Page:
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Bologna Process

The Italian City of Bologna saw the birth of a transnational agreement on the future of European higher education in 1988. Four hundred and thirty rectors and presidents of higher education institutions, including former president of the Carl von Ossietzky University of Oldenburg Professor Dr. Michael Daxner, signed the Magna Carta Universitatum Europeum.

In 1999, twenty six education ministers decided to create a European 'higher education area' with comparable and interchangeable degrees. The Bologna Declaration outlines certain goals and instruments to be used in achieving its central vision. Today, 46 countries agree to the terms if the Bologna Declaration and are in the process of implementing it in their respective systems.

The fundamental abstract goals and instruments for the creation of a 'Europe of Knowledge' are:

Abstract goals:

  1. Developing easily understandable and comparable degrees and labour market relevant qualifications (focus on employability) for the people of Europe

  2. Facilitating the greatest possible degree of student mobility

  3. Promoting general mobility and overcoming obstacles that may stand the way, particularly:
    • For students: access to study and training opportunities corresponding services
    • For lecturers, researchers, and administrators: recognition and consideration of time spent abroad for research, teaching, or professional training, irrespective of the statutory rights of these groups.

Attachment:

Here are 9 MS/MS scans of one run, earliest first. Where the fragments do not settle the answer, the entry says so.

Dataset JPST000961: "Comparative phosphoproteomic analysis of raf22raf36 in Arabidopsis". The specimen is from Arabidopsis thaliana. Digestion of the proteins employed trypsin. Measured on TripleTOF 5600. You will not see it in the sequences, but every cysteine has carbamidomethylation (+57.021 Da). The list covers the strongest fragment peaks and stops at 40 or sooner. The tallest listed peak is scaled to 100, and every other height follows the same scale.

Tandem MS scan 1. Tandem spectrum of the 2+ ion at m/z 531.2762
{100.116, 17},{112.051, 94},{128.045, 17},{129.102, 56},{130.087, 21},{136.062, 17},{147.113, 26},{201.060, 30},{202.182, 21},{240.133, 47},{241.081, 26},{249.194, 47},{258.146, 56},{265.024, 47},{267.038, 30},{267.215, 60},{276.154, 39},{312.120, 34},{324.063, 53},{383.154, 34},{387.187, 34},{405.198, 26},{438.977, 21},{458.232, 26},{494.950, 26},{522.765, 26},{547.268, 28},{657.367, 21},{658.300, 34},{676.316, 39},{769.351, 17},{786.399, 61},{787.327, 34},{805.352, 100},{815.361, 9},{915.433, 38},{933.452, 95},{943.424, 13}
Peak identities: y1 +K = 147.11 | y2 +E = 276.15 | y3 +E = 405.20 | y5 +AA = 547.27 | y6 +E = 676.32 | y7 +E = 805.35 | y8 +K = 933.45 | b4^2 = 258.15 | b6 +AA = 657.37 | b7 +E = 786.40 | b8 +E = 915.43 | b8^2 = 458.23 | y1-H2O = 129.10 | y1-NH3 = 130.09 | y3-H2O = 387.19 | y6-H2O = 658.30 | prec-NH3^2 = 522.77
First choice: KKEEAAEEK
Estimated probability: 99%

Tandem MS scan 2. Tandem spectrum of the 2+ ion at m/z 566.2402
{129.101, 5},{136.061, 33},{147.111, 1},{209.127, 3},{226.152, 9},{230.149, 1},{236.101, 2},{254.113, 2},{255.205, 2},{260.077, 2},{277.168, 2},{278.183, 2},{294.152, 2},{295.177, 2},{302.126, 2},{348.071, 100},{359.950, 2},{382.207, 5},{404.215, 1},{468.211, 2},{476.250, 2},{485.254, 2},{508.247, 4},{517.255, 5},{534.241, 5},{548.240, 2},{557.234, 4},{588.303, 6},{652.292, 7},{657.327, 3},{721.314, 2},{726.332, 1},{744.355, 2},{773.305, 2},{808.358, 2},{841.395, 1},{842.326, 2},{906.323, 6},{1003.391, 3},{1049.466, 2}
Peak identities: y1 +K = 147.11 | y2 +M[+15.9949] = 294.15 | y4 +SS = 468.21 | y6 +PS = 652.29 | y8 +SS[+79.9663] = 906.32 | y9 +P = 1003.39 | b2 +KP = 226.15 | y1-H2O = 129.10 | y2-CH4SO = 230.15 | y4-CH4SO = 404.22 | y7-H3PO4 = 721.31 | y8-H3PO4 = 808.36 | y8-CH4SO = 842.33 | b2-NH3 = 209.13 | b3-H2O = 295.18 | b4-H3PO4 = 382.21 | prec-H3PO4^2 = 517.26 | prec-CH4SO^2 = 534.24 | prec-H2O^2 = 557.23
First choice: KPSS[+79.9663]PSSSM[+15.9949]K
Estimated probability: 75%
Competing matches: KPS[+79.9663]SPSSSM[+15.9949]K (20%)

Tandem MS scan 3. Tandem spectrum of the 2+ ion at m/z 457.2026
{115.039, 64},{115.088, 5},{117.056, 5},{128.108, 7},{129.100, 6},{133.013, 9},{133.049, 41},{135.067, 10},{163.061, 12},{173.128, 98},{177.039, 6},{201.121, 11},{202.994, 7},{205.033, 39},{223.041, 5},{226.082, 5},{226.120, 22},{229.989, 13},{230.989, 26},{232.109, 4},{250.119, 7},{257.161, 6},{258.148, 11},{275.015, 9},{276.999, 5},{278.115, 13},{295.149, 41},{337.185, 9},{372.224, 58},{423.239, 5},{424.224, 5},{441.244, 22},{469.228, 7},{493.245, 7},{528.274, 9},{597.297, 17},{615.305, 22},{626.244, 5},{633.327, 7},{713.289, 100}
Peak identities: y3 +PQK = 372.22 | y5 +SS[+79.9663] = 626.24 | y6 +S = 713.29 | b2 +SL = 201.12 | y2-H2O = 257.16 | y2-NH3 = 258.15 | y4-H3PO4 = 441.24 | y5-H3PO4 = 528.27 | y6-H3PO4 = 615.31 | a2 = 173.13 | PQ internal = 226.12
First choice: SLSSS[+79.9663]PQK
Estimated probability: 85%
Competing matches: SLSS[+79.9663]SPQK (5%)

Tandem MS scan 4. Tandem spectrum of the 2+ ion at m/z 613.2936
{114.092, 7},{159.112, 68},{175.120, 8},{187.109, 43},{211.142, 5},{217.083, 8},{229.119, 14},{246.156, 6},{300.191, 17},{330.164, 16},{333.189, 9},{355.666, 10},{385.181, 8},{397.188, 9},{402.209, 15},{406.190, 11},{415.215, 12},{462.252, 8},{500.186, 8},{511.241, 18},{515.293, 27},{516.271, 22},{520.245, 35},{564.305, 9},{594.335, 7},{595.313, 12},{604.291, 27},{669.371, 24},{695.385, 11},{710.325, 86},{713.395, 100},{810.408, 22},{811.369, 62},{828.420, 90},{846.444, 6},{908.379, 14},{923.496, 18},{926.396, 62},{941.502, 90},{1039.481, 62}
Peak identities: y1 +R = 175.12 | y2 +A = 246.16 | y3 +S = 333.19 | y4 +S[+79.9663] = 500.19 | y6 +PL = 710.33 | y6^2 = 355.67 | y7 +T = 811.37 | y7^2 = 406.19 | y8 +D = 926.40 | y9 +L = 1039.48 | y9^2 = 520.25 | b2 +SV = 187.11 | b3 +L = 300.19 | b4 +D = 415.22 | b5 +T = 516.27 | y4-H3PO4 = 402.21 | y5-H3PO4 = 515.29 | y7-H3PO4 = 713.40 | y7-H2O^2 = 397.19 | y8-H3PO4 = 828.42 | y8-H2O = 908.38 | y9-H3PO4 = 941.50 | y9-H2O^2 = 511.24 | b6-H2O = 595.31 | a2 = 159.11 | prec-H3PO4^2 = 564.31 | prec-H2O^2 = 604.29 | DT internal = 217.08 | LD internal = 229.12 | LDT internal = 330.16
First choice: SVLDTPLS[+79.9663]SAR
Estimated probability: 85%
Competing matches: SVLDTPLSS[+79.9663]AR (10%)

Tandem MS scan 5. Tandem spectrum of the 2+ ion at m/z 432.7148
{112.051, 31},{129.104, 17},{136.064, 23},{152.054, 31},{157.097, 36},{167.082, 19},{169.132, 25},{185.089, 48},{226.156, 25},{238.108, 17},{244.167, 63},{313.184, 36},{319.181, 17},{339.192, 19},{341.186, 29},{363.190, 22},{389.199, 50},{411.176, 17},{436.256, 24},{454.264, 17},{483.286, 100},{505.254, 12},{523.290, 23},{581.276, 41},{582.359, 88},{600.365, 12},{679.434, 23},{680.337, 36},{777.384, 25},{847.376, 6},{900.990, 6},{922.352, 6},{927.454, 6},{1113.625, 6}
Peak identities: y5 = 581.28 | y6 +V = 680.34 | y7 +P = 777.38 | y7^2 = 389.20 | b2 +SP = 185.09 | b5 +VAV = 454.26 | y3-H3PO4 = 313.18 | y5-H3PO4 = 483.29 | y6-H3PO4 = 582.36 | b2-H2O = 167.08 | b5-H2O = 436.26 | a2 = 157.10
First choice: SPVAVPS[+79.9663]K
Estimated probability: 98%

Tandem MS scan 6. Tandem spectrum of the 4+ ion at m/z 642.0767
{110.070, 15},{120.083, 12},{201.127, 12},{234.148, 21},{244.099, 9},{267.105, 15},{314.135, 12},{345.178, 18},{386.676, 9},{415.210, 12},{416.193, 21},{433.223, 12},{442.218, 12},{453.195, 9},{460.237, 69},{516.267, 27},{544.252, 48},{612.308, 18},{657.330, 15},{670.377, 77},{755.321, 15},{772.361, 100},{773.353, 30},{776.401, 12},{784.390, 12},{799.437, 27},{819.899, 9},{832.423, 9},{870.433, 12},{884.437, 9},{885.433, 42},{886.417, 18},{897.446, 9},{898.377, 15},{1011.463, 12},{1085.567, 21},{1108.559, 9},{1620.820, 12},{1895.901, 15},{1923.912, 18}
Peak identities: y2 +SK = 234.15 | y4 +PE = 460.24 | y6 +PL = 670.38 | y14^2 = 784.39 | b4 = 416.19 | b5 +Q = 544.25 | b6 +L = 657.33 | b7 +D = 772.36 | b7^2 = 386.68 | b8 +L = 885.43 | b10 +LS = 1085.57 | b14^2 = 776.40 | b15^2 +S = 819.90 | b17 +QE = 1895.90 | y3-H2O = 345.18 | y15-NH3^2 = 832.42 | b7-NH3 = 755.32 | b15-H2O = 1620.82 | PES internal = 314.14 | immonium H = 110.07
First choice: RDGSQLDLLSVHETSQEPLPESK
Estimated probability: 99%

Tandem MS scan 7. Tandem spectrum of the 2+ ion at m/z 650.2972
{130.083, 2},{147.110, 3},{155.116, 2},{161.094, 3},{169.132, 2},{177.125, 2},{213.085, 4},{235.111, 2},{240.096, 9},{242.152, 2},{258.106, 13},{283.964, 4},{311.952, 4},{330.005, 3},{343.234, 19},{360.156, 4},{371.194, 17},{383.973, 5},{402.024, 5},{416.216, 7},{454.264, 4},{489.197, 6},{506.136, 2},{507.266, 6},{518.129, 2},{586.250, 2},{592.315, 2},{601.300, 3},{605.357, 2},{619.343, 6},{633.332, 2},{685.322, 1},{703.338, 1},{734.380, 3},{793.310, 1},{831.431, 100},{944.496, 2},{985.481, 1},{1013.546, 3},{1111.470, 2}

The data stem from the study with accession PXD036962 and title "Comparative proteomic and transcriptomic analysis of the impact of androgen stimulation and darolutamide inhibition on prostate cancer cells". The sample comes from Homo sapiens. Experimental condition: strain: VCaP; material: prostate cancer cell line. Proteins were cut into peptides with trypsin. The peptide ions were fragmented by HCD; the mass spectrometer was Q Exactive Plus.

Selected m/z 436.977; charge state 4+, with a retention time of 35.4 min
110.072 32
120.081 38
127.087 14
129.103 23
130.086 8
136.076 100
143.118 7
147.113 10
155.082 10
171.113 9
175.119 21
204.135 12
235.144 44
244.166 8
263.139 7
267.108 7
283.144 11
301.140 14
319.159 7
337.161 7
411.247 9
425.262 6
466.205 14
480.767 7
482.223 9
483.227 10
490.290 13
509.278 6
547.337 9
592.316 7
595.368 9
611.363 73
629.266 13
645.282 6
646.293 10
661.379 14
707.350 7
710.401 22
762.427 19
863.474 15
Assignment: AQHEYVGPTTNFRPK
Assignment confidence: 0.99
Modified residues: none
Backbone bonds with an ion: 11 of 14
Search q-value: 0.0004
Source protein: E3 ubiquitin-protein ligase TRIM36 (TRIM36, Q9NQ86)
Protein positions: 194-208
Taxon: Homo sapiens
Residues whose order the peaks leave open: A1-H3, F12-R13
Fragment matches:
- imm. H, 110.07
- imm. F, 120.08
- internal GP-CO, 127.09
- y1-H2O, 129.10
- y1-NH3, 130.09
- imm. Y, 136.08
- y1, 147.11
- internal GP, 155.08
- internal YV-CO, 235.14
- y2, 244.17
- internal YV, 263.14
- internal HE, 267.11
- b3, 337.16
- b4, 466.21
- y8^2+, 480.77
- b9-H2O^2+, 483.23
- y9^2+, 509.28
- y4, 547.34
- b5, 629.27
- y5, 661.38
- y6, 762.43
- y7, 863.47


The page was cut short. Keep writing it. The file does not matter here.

4. Encouragement of European cooperation in quality assurance with regards to formulating comparable criteria and methods

  5. promotion of the necessary European dimensions in higher education, for example in the development of curricula and in cooperation between institutions



Instruments to be used in achieving the aforementioned goals, as already outlined in the 1999 Bologna Declaration:

  1. Introduction of a bi-level system of studies (two cycles): after the first cycle (lasting at least 3 years), certifies a degree qualification at a level suitable for entry into a relevant field in the European labour market. The second cycle should end in a master's degree and/or doctoral studies, as is already the case in many European countries. (Note: In the mean time, doctoral studies have come to occupy a third academic cycle.)

  2. Introduction of an annotation to the degree certificate in English (Diploma Supplement) in order to produce a degree of international transparency, making degrees comparable

  3. Introduction of a credit point system, building on the previously developed European Credit and Accumulation Transfer System.

The guidelines contained in the Bologna Declaration were adopted in Germany through the resolutions of the 'Kultusministerkonferenz' (Resolutions from 2003 and 2005 can be found under www.kmk.org/hschule/home.htm; the collection of resolutions at www.ahpgs.de/hrk-kmk/hrk-kmk.htm is also noteworthy), the alteration of the 'Hochschulrahmengesetz' (s. §§ 18 und 19 HRG) and the introduction of the BA/MA structures in up to 50% of the present study programs at the national level. This is a distinguishing factor in the 'German way to Bologna', for example, that the bachelor level has been declared to be the first professional-level academic degree, limited to a normal study period of a minimum of six semesters. A look at the German speaking neighbour countries clarifies that such stipulations are neither prescribed in the Bologna Declaration nor without alternatives.
For more on this, see the following:

  • Website of the "Schweizer Hochschulrektorenkonferenz"
  • Website of the "Universitätenkonferenz Österreich"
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